The heart of the G3TSO modular transceiver is a modified version of the well known G4CLF board. This was based upon the Plessey communications ICs and described fully in my earlier article A 30W SSB Transceiver for 160 metres (RadCom July/Aug 85). The current design uses a 9MHz i.f and could easily be substituted by any other 9MHz unit such as the G3ZVC board or a commercial MLX board. The modules to be described could easily be used in conjunction with the G30GQ transceiver (RadCom April 83) or the PW Helford to add to the original two band design.
The choice of a 9MHz i.f enables a single vfo operating from 5 0 to 5-5MHz to provide cov
erage of both the 14MH2 and 3-5MHz bands with a minimum of switching. Local oscillator injection for multiband operation is achieved by mixing the 5MHz vfo signal With the output from a switched xtal oscillator, which is then filtered and amplified to provide the +7dbm required by the ring mixer on the G4CLF board. The new WARC bands have not been included in the design as the primary mode of operation was to be ssb, but their inclusion would not be particularly difficult and the pcb's layouts could be expanded to accommodate the extra filters and xtals.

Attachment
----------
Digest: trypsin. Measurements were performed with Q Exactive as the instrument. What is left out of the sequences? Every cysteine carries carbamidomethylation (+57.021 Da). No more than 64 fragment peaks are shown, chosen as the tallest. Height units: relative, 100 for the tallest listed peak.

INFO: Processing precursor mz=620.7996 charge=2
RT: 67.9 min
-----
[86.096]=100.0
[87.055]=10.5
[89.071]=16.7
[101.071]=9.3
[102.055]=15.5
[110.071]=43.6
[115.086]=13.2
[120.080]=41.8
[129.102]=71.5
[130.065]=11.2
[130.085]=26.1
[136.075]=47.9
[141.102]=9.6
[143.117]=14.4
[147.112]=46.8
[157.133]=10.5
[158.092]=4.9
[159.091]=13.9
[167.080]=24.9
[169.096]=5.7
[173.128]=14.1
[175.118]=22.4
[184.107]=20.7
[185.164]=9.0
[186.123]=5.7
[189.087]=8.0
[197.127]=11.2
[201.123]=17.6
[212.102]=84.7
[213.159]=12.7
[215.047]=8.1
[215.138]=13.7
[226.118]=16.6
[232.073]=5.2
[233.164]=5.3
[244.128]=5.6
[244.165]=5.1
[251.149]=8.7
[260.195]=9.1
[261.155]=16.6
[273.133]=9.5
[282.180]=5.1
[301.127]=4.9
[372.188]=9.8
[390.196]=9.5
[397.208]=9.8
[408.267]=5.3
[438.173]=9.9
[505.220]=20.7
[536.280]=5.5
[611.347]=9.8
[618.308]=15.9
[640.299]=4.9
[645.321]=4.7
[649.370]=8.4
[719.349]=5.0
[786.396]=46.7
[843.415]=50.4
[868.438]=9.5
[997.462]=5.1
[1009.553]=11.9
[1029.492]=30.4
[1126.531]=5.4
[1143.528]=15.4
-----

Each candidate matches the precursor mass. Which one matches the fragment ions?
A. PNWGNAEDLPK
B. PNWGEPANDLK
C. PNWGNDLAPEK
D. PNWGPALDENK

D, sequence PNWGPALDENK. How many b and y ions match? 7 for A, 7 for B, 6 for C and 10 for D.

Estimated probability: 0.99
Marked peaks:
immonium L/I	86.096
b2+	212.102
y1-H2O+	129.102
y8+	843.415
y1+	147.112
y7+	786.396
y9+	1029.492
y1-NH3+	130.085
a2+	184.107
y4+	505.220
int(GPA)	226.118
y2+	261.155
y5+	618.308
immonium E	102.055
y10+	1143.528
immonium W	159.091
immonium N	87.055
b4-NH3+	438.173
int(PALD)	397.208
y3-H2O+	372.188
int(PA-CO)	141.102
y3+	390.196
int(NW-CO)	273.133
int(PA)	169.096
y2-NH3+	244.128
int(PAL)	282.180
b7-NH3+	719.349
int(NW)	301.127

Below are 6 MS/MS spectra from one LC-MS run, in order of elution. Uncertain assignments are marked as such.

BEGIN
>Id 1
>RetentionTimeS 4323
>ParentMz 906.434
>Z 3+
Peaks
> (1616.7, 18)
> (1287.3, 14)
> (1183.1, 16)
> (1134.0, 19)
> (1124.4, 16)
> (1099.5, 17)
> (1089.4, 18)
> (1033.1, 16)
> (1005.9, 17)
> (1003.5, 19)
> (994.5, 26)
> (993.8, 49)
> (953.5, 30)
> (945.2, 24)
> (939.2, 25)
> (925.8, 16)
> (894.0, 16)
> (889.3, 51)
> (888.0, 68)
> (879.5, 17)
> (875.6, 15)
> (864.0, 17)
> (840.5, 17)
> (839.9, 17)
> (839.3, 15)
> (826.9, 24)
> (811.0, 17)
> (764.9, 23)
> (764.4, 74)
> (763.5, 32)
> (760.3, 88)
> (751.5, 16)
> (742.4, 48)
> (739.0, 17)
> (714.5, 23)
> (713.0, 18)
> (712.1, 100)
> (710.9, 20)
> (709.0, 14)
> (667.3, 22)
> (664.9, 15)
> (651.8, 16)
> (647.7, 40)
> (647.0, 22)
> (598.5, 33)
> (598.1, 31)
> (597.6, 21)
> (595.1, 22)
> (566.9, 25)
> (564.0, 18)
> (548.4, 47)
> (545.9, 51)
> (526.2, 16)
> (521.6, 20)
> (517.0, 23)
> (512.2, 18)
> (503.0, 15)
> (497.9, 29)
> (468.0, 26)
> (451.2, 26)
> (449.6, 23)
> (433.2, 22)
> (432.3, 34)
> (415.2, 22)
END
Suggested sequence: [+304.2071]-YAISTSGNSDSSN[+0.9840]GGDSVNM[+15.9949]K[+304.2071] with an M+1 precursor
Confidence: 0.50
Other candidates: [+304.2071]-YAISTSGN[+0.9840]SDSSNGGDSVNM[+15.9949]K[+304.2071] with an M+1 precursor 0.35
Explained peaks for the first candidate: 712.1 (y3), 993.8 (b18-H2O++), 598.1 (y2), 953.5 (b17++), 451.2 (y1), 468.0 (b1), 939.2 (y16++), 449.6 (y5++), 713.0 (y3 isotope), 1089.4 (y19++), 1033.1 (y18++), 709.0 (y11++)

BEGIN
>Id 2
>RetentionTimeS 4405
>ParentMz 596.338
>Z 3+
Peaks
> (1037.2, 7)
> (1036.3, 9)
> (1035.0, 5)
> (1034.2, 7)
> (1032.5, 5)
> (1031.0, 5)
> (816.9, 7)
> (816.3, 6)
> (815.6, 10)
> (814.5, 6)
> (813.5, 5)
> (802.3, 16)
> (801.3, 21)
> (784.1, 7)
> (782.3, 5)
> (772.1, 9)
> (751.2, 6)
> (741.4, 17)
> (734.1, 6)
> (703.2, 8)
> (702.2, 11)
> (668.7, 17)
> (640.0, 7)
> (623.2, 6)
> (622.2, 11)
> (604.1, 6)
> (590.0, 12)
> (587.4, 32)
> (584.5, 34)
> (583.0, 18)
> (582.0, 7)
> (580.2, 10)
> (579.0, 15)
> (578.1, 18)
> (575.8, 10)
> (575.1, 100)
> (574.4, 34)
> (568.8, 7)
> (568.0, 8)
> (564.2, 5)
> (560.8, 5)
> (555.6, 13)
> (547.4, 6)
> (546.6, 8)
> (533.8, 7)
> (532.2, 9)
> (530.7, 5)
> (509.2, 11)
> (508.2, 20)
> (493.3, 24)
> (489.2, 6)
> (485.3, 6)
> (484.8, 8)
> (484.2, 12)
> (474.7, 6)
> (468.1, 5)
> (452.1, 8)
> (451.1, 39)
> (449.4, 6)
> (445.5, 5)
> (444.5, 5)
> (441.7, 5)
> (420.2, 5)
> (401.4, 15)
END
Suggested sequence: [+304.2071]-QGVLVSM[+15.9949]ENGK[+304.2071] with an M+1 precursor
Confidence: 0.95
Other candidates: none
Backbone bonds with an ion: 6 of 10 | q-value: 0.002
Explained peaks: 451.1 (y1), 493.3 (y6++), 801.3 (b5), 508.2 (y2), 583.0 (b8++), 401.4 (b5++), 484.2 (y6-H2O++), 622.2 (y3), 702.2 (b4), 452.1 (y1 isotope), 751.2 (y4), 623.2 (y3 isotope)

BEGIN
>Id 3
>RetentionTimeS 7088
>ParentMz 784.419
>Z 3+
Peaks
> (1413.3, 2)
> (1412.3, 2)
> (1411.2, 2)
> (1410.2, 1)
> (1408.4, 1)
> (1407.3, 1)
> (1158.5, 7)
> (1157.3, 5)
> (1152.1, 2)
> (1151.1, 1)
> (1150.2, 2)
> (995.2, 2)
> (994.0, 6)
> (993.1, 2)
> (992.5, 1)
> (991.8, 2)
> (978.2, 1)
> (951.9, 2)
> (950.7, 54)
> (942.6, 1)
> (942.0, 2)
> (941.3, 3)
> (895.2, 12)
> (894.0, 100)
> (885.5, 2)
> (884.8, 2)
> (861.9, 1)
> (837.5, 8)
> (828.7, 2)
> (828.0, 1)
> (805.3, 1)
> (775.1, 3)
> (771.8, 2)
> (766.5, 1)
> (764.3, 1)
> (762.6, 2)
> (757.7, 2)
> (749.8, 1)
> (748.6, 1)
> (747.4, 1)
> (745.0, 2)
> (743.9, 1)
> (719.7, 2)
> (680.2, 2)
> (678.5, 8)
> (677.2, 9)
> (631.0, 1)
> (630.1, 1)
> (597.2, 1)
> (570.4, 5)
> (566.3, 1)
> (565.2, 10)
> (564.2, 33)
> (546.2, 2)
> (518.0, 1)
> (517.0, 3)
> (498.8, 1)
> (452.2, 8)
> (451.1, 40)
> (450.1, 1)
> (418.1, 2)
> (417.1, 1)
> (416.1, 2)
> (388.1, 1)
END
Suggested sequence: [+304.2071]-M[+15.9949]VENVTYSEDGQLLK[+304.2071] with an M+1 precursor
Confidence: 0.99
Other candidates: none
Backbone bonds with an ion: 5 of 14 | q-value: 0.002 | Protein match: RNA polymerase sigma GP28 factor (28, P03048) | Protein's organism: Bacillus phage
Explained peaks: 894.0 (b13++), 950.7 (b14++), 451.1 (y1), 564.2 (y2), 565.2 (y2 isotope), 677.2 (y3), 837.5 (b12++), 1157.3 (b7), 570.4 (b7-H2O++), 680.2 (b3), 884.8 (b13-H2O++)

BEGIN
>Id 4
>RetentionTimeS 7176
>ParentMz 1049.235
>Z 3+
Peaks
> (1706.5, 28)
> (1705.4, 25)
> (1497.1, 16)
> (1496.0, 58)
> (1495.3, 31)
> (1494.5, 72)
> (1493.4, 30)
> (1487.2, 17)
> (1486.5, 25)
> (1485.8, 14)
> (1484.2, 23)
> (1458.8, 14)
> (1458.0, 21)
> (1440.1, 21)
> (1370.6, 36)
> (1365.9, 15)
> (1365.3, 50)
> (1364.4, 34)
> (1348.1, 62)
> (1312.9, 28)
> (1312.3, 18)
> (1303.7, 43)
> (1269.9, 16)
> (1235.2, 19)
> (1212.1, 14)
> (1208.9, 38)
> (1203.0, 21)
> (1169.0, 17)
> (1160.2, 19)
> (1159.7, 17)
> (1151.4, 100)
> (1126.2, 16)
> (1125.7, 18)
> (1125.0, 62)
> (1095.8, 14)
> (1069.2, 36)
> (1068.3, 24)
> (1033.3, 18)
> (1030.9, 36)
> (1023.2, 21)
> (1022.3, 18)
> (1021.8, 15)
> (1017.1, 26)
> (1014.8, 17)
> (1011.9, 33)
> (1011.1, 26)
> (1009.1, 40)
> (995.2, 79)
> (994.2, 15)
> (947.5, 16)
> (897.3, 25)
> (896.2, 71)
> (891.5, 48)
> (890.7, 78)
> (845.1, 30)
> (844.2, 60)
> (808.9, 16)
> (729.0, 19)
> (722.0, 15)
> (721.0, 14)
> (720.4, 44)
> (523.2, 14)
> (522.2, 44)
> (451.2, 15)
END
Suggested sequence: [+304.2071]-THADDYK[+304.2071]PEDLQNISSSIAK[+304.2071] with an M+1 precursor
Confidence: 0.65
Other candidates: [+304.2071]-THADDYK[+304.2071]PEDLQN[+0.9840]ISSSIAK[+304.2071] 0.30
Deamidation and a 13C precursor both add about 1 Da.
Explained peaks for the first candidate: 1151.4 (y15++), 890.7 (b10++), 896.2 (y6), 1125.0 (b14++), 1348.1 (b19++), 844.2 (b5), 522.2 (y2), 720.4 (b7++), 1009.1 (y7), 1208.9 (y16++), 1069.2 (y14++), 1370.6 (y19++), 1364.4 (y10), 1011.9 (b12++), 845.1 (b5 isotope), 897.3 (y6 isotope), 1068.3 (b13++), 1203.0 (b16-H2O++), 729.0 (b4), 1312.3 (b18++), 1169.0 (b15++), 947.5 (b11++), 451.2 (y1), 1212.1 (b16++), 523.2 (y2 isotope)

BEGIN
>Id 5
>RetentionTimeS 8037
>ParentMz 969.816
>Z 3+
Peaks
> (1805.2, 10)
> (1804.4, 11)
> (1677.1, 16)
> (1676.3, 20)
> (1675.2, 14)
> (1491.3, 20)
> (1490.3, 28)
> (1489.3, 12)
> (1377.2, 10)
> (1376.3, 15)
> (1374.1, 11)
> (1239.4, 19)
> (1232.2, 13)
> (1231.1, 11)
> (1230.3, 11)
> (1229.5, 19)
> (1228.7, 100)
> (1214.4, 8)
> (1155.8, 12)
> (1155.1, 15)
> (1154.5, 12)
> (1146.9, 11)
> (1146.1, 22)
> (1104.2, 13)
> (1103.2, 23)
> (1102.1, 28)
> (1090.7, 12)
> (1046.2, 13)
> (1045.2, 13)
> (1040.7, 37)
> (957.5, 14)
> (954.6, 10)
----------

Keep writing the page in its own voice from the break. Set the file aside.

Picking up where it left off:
Availability of suitable PA transistors for home construction is erratic, particularly if they are to be obtained at a sensible price. With this in mind a suitable low cost alternative was sought, resulting in the use of a kit pa currently obtainable from Cirkit Holdings. The kit is designed to give 10W continuous output over the frequency range 1-5 to 30MHz and employs a pair of 2SC1945 PA tranistors. They are well capable of providing up to 20W output for ssb or cw operation with less than 2mW of drive. This is ideal for low power operation as a pa in its own right or it can be used to drive a solid state or valve linear amplifier to considerably higher output.
Bandswitching has been achieved by using low capacitance switching diodes; signals are able to pass through those diodes that are biased on from a 13V supply and are confronted by a high impedance path from those diodes that are biased off. This is a technique used in almost all modern commercial equipment and enables bandswitching to be effected with a single wafer bandswitch linked by ribbon cable to the various modules that require switching. In practice, a second wafer is used on the bandswitch to enable selection of the appropriate oscillator xtal. The low pass filters used in the transmitter output path are switched using miniature relays as much larger currents are present in this part of the circuit.
An swr detector is included in the design. This provides both forward and reverse ale voltages used to control the output power on transmit and provide final protection under high swr conditions. Meter indications of Fwd and Ref power are displayed on a combined S-meter.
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